In 1211 King Andrew II of Hungary invited the Teutonic Knights to settle and defend the Burzenland in the southeastern corner of Transylvania. To guard the mountain passes of the Carpathians (Karpaten) against the Cumans, the knights constructed numerous castles and towns, including the major city of Kronstadt (Braşov). Colonization in the Burzenland region consisted mostly of settlers from the Altland. Alarmed by the knights' rapidly expanding power, in 1225 Andrew II expelled the Order which henceforth relocated to Prussia in 1226, although the colonists remained in the Burzenland.

The Kingdom of Hungary's medieval eastern borders were therefore defended in the northeast by the Nösnerland Saxons, in the east by the non-German Szeklers, in the southeast by the castles built by the Teutonic Knights and Burzenland Saxons, and in the south by the Altland Saxons.

Medieval organization

Legal organization

Although the knights had left Transylvania, the Saxon colonists remained, and the king allowed them to retain the rights and obligations included in the Andreanum Act (Goldener Freibrief der Siebenbürger Sachsen) of 1224. This document conferred upon the German population of the territory between Draas (Drăuşeni) and Broos (Orăştie) both administrative and religious autonomy and obligations towards the kings of Hungary. The territory that was colonized by Germans covered an area of about 30,000 km². During the reign of King Charles I of Hungary (probably 1325-1329), the Saxons were organized in the Saxon Chairs (or seats).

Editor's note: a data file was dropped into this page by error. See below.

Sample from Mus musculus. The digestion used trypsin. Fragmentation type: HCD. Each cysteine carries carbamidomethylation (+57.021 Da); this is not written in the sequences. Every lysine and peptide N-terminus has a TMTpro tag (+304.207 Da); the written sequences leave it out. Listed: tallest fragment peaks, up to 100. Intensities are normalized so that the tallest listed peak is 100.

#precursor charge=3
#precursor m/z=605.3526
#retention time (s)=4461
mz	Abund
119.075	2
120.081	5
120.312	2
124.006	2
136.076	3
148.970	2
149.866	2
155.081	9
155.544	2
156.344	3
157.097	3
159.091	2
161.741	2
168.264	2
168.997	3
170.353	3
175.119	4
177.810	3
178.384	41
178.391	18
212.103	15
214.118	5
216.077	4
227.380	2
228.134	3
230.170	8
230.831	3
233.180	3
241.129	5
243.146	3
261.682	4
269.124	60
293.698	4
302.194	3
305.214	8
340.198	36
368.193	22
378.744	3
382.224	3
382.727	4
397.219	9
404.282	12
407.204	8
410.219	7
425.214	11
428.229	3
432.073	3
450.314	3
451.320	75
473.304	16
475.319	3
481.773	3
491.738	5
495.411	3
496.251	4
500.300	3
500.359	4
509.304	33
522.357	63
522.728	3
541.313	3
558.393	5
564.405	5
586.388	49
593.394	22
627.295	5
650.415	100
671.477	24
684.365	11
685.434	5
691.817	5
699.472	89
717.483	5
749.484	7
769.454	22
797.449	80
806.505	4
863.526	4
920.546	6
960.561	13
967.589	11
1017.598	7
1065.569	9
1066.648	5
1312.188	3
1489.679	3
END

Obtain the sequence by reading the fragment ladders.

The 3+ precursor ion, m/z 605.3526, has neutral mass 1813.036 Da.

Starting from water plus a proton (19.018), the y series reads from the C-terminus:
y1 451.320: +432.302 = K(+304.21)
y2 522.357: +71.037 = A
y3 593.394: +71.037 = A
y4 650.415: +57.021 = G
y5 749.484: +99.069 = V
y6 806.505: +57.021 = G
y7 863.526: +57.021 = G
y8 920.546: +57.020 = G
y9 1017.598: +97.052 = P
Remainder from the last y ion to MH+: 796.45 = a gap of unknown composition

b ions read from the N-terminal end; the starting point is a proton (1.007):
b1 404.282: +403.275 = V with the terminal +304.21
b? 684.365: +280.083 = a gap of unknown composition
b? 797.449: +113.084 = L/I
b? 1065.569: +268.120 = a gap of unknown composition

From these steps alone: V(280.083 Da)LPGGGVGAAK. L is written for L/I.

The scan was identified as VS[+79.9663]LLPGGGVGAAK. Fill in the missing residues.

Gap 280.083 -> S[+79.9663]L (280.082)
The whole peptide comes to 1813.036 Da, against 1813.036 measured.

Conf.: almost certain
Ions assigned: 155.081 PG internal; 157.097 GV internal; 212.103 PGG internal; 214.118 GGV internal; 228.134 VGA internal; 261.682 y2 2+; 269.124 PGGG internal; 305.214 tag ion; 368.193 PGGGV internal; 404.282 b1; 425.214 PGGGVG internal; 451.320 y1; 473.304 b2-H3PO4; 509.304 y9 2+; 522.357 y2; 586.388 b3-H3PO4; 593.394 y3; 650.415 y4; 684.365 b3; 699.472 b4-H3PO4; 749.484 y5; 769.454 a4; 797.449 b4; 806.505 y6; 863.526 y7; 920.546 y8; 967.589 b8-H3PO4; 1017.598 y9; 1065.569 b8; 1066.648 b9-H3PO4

Enlarge picture
Saxon church with fortified belltower in Netus

Religious organizations

Along with the Teutonic Order, other religious organizations important to the development of German communities were the Cistercian abbeys of Igrisch (Igriş) in the Banat region and Cârţa in Fogarasch (Făgăraş). Biertan was the see of the Lutheran Evangelical Bishop in Transylvania between 1572 and 1867. Video of the village of Biertan, with its magnificent Fortified Church.

The earliest religious organization of the Saxons was the Provostship of Hermannstadt, founded 20 December 1191. In its early years, it included the territories of Hermannstadt, Leschkirch (Nocrich), and Groß-Schenk (Cincu], the areas that were colonized the earliest.

Enlarge picture
Saxon citadel in Cincsor

Fortification of the towns